Originally Posted by BandJCarm
I did miss it....it was being posted when I was in and out, I'm sorry! No slight intended.
I have one worry I guess. Even the installation instructions for the bolt on kit say that the BEST way to put the bolt on the round footplate is to weld the bolt head on!! The drilling instructions require some special tools that I don't have. And.......welding WOULD be better I'd think.
Still, I'm being told by other CC folks that it can't be done.
I can't find a single model of what I have, specifically, that has done it. There's no CC models in the SteadyFast pictures or examples. I'd sure feel better if someone with my unit (there's a million of 'em) has done it.
Will check back later.........
Ok I am the doubting Thomas on these type of add on devices.
Will you have to weld on the frame and or drill into the frame! Being a retired structural engineer I am afraid of aftermarket welding taking place on an I-beam type of frame.
One; there should be no transvers welds on the frame; this will induce cracking and or fatigue weld failures on the frame.
Two; what type of weld rod will the welder use on the frame will it be compatible to the frame material? Steel is not steel when you use I-beams for framing. Different types of material grade and alloys to make up this steel can be used when designing the frame. With different types of fatigue life that the welding can effect. You might need to pre-heat and or post heat the frame to reduce the weld stress that can be introduced. This too might effect the hydraulic ram material when welded!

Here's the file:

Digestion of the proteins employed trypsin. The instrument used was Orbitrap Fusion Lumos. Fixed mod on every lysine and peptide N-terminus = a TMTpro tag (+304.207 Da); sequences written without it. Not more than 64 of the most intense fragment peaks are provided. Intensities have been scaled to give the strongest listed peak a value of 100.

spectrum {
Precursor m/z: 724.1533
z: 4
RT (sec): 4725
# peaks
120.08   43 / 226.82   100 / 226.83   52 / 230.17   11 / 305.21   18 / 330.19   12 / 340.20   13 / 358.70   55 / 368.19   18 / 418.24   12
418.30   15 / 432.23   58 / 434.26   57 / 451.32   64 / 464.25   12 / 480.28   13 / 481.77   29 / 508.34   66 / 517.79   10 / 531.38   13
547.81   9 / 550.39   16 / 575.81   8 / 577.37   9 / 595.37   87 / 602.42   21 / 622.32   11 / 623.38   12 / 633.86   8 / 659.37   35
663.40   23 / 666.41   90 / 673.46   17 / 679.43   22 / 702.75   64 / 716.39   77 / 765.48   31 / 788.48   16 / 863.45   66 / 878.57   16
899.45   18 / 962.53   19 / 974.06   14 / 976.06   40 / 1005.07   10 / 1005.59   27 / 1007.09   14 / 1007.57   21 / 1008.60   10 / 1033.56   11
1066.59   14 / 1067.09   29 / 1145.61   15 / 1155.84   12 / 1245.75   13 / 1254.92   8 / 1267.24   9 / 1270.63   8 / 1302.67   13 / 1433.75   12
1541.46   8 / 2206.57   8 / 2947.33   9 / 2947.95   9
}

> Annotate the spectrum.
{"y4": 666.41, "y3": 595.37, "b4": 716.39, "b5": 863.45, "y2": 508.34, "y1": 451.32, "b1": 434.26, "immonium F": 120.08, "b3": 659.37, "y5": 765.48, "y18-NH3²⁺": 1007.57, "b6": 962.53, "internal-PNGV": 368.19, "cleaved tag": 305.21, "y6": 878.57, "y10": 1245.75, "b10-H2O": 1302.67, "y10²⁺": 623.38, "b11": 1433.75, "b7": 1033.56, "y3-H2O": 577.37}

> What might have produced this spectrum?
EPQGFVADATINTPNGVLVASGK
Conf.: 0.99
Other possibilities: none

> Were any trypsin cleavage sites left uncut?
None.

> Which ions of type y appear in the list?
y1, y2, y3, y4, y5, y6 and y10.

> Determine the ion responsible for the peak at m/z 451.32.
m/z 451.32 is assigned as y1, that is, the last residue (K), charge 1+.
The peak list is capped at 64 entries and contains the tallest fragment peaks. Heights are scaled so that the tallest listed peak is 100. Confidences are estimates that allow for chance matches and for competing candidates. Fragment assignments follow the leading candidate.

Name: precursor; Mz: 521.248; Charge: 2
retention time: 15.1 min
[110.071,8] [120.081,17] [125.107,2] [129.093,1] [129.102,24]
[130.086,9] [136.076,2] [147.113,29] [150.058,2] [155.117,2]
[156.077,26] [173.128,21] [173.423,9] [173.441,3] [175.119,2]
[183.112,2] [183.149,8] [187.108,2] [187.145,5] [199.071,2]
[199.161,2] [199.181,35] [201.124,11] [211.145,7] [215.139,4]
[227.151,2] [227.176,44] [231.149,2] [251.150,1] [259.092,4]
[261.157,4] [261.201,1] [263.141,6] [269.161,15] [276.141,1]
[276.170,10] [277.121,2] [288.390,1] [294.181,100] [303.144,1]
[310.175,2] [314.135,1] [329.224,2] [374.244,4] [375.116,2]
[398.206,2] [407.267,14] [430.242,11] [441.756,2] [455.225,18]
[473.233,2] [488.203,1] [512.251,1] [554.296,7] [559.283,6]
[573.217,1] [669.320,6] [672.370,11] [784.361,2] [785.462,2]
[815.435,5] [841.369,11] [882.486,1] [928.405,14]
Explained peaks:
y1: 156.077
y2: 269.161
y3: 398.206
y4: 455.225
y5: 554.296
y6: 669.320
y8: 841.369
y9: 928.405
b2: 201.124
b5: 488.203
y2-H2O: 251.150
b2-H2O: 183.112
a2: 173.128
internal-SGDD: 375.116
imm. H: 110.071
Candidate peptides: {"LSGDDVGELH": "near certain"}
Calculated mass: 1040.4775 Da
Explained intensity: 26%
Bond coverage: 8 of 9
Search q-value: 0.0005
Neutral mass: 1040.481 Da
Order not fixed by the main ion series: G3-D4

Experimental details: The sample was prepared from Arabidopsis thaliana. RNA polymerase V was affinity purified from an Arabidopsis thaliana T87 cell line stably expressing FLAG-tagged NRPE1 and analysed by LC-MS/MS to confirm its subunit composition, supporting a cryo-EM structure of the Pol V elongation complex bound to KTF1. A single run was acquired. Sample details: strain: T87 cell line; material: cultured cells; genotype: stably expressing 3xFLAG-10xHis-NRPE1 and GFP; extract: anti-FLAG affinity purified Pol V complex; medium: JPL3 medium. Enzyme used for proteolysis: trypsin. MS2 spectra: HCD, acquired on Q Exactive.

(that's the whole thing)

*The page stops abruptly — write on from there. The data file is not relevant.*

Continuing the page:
Three; will this weld penetrate the parent material and be structural sound weld or just slag deposit?
Now drill brings a whole new set of problems when drilling into an I-beam frame. Where will the drilled hole be place near the edge and or in the web of the I-Beam. These type of holes may lead to fatigue stress of the frame and crack it over time.
Why do you think you need the stabilizing supports?
Do you extend the hydraulic rams to their full length? If so try to shorten up the ram extended legs; by placing Lynx Level pads or wooded blocks under the ram legs. I use between three and four pads under the rear legs. On the front legs I like to spread out the weight of the fiver by using a 2X8X12" long and two 4X4x12" long cedar post screwed and glued to the wooden board.
My wife has never complained about me walking around in our 34RL when we are set up.
You can also install two X-Chocks between the wheels for additional stability if you think you needed it.
Also remember you will need to cut away the outside wall wrapper that covers the frame on your Cedar Creek. This too may cause you issues down the road.